How to be a student in an asynchronous online course:
1. Check for new Blackboard announcements and assignments daily.
2. Consider pretending like the class is meeting at its regularly scheduled time and use that “in class time” to complete online assignments and activities. At minimum, keep careful track of due dates to avoid scrambling/cramming at the last minute.
3. Keep in mind that even if a faculty member will not be grading every assignment you have been asked to complete, you are cheating yourself out of learning the material if you do not make an effort to do the work.
4. If you are asked to participate in a text discussion via the Blackboard Forum, here are some tips for participating in an online discussion board.
5. Read all directions carefully and ask questions if anything is unclear.
6. Make use of instructor “virtual office hours.”
Hello, dear UHPers!
We get that this is a really tough time for everyone right now, and that wherever you end up in the coming days, it may not be the most pleasant of times. So we want to provide you some virtual community! Thus: the DIGITAL TOWNHOUSE PROJECT! We would love for the home-y, welcoming feel of the townhouse to be present with all of you still, despite all the change and anxiety in the air.
That said, we don’t know how this is going to play out at all yet (it’s quite new for us!), and I’d like your help! Below, we’ve got a form with some of the different options we’ve been thinking of. They aren’t things we’ve prepared for yet, but we’d love to get your feedback on all this, and also your ideas!
Lead For America
Lead For America works to ensure that our nation’s most dynamic and diverse leaders are working on our communities’ toughest challenges. Our core program is a paid two-year Fellowship for outstanding leaders ages 21-30 to work on the toughest challenges facing local governments and non-profits nationwide, particularly in Fellows’ hometowns and communities struggling to attract and retain talent. From addressing the opioid crisis in Appalachian West Virginia to designing affordable housing policy in East Los Angeles, our Fellows are truly working on most intractable issues facing our country. And because they work alongside the leadership in the community and are doing the work at the local level, it’s really possible to see progress and lives changed.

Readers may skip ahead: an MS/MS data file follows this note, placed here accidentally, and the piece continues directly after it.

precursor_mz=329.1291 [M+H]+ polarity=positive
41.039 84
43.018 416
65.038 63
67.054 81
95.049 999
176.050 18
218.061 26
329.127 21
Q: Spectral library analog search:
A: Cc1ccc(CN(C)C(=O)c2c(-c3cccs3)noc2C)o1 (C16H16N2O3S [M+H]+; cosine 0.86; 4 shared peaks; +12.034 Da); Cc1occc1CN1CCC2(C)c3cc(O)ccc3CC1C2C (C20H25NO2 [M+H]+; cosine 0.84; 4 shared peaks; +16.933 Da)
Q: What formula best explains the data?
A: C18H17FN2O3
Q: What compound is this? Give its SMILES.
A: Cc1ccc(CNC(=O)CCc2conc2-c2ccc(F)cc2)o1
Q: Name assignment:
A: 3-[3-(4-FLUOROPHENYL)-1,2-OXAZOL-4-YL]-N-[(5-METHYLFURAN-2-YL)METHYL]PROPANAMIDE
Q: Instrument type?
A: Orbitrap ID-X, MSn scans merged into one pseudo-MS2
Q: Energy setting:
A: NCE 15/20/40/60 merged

Our fellowship includes a one-month graduate level summer training led by leaders of the Harvard Kennedy School, Tufts University Tisch College of Civic Life, and the UNC School of Government, three retreats, and alumni opportunities including graduate scholarships and seed funding for initiatives such as starting non-profits or running for office. Our first class of 54 Fellows is currently serving in more than 40 communities in 21 states nationwide.
Montgomery County, MD Fellowship. This Fellow will be a part of the innovation team sparking the evolution of a 9,000 person $2 billion annual operating budget organization by scaling bright spots and adapting tools of service design, user experience, behaviorally informed nudging, community organizing, storytelling and process improvement to public sector justice work. Responsibilities will vary with Fellow skill and passion. The Fellow will support the core Innovation Accelerator community and be deployed for advanced facilitated support working with teams across County government to make rapid improvements, not recommendations.
Interested? Learn More and Apply by March 15th!
Learn More: Lead for America Website
Sadly due to the COVID-19 (Novel Coronavirus) outbreak, we will be cancelling this semester’s trivia night. We’re sad too!! But that’s how it goes sometimes. Please be safe, take care of yourselves, and remember to take care of those you love! This is a stressful time, and we could all use an extra dose of kindness at the moment. Much love to you, UHPers!
Who was the legendary Benedictine monk who invented champagne? What do you call a duel between three people? What is the closest city to the Icelandic volcano Eyjafjallajokull?
That’s right, the UHP is hosting a trivia night!
Join us on Sunday, March 29 for UHP trivia from 4-7 PM. We’re bringing in a professional trivia host and filling up the Vern’s Post Hall to give YOU the opportunity to show everyone how much stuff you know! I bet you know SO much stuff!
Tables at the event will hold teams of up to 10. If you’re signing up with a team, each person will need to sign up individually – make sure you decide your team name before signing up! And please, make sure it’s unique enough that you won’t be overlapping with other teams. Single players or smaller teams should sign up and will be grouped together to form a full table. Snacks will be provided, as will prizes for the winning table!
Also…feel free to invite a faculty member that you want on your team! Those faculty truly can be an excellent asset…
Sign up below!